Revenue Generation Through Taxation Versus Investment Attraction Through Tax Incentives: In Search of a Balance [Miracle Eme’s winning essay]

Introduction

A basic responsibility of every government is the provision of public infrastructure and social services to its citizenry. Being a highly capital-intensive venture, generating adequate revenue to finance this crucial obligation is a major concern of the government. To boost revenue generation, certain tools of fiscal policy may be employed, two of which include taxation and offering tax incentives as a means of attracting investment.

Taxation is a major source of government revenue. It has been posited that the primary objective of a modern tax system is the generation of revenue to help the government finance the ever-increasing public sector expenditure. Despite its importance, taxation alone is usually inadequate to generate the requisite revenue for economic growth and development. Therefore, policymakers must look into alternative means of revenue generation, one of which is proffering tax incentives as a means of attracting investment. Tax incentives are tools of fiscal policy aimed at positively influencing investment in a country by lowering the tax burden of specific individuals and corporate bodies.

There has been dissensus on the efficacy of taxation and tax incentives as tools of fiscal policy and how best these tools can be employed to ensure optimum revenue generation. While there are no straitjacket answers to this conundrum, one thing is certain: for optimum revenue generation, policymakers must strive for a workable balance in the employment of both tools.

Taxation versus Tax Incentives: The Need for a Balance

At first glimpse, it would appear that taxation and tax incentives are opposites and consequently should be mutually exclusive, but this is not the case. Both tools of fiscal policy can be employed in a complementary manner to boost revenue generation. This is because the employment of taxation and tax incentives, independent of each other, cannot adequately cater to the massive level of revenue generation required for funding public sector expenditure.

As aforementioned, taxation is a major source of government revenue and can be considered the biggest source of government revenue. The primacy of taxation in revenue generation does not lie in the magnitude of income generated through taxes but in the certainty and consistency of taxation, owing to the inherent power of government to impose taxes and the corresponding obligation of citizens to pay taxes to the government. Due to this, policymakers continually seek means to upsurge tax revenue by making policies directed at increasing tax rates, broadening the tax net and base, levying new taxes and improving the efficacy of tax collection systems.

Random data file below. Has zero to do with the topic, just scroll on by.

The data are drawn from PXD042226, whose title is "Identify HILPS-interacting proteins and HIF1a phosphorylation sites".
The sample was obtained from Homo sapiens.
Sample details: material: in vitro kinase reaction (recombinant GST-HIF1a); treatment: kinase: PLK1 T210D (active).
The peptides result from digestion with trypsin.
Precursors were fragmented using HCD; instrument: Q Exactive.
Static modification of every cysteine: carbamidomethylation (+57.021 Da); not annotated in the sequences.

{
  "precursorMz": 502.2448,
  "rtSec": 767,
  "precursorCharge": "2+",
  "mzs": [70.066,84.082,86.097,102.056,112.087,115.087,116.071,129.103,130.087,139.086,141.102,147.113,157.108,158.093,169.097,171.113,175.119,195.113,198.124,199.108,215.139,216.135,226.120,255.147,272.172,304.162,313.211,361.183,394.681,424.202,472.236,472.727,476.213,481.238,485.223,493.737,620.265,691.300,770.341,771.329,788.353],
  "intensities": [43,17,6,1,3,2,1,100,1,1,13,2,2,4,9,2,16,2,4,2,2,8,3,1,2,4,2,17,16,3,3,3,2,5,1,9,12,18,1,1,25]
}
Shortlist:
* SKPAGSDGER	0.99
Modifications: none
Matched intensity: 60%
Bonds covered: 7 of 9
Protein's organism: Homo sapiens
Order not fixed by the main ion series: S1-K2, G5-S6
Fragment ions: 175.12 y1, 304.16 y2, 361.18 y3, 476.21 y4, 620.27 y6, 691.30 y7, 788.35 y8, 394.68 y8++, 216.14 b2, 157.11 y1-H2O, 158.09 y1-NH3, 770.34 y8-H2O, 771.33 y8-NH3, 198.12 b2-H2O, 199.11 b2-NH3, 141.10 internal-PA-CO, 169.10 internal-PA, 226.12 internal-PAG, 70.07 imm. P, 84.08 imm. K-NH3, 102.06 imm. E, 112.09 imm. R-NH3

However, as much as policies supporting increment of taxes are pushed, factors such as tax evasion, tax avoidance and inefficient tax administration can undermine these policies. Furthermore, the Laffer Curve indicates that an increase in taxes can cause a decrease in incentive to work and invest, ultimately leading to a decrease in total tax revenue generated. It is thus apparent that a country cannot tax its way to prosperity.

Thus, the converse option of lowering the tax burden by offering tax incentives to attract more investors into various sectors of the economy is often considered by policymakers. This is not a bad option but the issue is that so far, tax incentives alone have not proven to be very effective in attracting a high level of investment. Furthermore, it has been argued that tax incentives are counterproductive to revenue generation as they deplete the amount of tax revenue that would otherwise be generated by the government. While this is no doubt a valid consideration, it is submitted that if tax incentives are strategically deployed in key sectors of the economy, there would be an increase in investment and by implication, an expansion of the tax net in those sectors. This will lead to an increase in the total tax revenue generated in the long run, offsetting any initial depletion.

It is thus apparent that there can be a complementary relationship between taxation and tax incentives, whereby the employment of the tax incentives increases the prevalence of taxation. To maximise the benefits of this complementary relationship, governments must strive for a workable balance in the employment of taxation and tax incentives as tools of fiscal policy.

Arriving at The Balance: Steps to Be Taken